As its pier crumbles, Brighton should look to Bexhill for a new approach to the sea, says Jonathan Glancey
Not so very far from Brighton and its tumbledown West Pier is Bexhill-on-Sea, the front there adorned by the much loved De La Warr Pavilion. This streamlined 1930s pleasure palace has now been joined by the finest new seaside building we have seen on Britain’s coastline for many years: a brand new bandstand in the guise of an abstracted seagull wing, designed by Níall McLaughlin Architects and engineered by Price and Myers.
The new bandstand has about it an energy, a lightness of touch and a gentle, ice-cream humour. Made from what are now commonplace materials – fibreglass, plywood and steel – it is anything but ordinary. The whole kiss-me-quick caboodle can be wheeled around the deck between pavilion and sea, and it provides a perfect foil to Mendelsohn and Chermayeff’s pavilion.
Precious few bandstands have been built since the first world war. Seaside architecture, at its best, is a reminder that one of architecture’s key purposes is to delight. McLaughlin and the architects and engineers who have designed the Serpentine Gallery’s innovative summer pavilions over the past few years – Daniel Libeskind, Toyo Ito, Cecil Balmond and Zaha Hadid among them – have shown that we still know how to shape an architecture of pure pleasure and joy, structures designed to lift us away from everyday cares.
But why stop at summer pavilions and bandstands? What about a fresh injection of cash, energy and architectural imagination into Britain’s seaside towns? What about an ultramodern pier? We can do it: on the Lancashire coast, the old Southport Pier has been brought happily back to life. The second longest pier in Britain, it was closed in 1998 and has now been restored by the Southport Pier Trust. Soon trams will be running its exaggerated length once more.
The collapse of Brighton’s West Pier, however, is an invitation to think about brand new seaside design. There is little chance that what remains of the battered Victorian pier will go the way of Turner’s Fighting Temeraire, or, for that matter, Clevedon Pier. Although the West Pier has been closed to the public since 1975, the West Pier Trust has already spent £1.5m strengthening its creaking structure in preparation for the £30m restoration work proper that was to have started this summer and to have been completed in 2005. The pier’s concert hall, cut off from the esplanade, has been left dangling over the sea, although even this potential disaster has failed to dampen the enthusiasm of the West Pier Trust.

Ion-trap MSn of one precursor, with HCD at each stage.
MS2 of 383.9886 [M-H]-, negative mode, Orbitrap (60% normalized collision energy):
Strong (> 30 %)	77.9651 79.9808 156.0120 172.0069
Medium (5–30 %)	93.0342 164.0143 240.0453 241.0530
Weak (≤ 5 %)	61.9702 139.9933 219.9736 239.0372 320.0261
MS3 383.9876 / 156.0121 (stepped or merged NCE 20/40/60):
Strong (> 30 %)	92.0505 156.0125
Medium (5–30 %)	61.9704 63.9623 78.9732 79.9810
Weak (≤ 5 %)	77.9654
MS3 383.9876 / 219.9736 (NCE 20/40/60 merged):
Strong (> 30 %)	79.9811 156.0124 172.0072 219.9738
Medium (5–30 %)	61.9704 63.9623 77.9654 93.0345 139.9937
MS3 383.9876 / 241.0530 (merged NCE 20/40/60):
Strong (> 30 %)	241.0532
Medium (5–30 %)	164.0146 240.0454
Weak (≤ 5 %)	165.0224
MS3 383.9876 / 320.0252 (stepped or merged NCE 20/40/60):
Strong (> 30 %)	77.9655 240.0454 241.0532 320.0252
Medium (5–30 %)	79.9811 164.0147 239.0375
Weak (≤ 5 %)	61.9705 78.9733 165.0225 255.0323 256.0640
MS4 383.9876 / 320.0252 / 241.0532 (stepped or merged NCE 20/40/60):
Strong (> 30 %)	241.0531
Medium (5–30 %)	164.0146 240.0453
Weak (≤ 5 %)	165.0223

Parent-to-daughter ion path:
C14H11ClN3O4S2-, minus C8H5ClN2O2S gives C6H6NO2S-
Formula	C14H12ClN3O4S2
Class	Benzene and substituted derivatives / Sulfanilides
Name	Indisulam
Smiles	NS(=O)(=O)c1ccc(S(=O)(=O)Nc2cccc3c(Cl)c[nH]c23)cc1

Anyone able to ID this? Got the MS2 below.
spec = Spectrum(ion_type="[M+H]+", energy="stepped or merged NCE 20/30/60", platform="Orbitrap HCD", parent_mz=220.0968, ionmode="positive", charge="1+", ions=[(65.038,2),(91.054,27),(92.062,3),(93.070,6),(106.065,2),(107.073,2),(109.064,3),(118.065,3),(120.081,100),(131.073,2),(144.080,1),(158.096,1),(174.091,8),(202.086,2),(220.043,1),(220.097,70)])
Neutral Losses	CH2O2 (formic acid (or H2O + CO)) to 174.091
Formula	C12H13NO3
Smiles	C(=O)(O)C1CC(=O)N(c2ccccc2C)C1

Geoff Lockwood, the trust’s chief executive, says he has been bombarded with suggestions, many from Europe and North America, as to what to do with the pier. The vast majority, he says, want the pier restored exactly as it was, which effectively means as it was in full bloom in the 1920s. There are those who are concerned that the rebuilt pier can never recreate the atmosphere of its heyday, but Lockwood politely dismisses this. Seaside architecture, including that of the pier itself over its long life, has twisted and turned, morphed as it were with changing winds, fashions, and tides.
The trust, perhaps with an eye to the critically acclaimed new bandstand at Bexhill, is not against a brand new pier. “If a consortium comes up with a good design;” says Lockwood, “and a sound funding package for such a new pier, this would be welcome as an addition to the Brighton and Hove seafront. But the proposals and funding package we have negotiated over the past seven years are available only for the restoration of the West Pier as a heritage asset:” In fact, the trust did investigate a number of modern designs by contemporary architects five years ago but, in consultation with English Heritage, decided that it was best to restore the pier.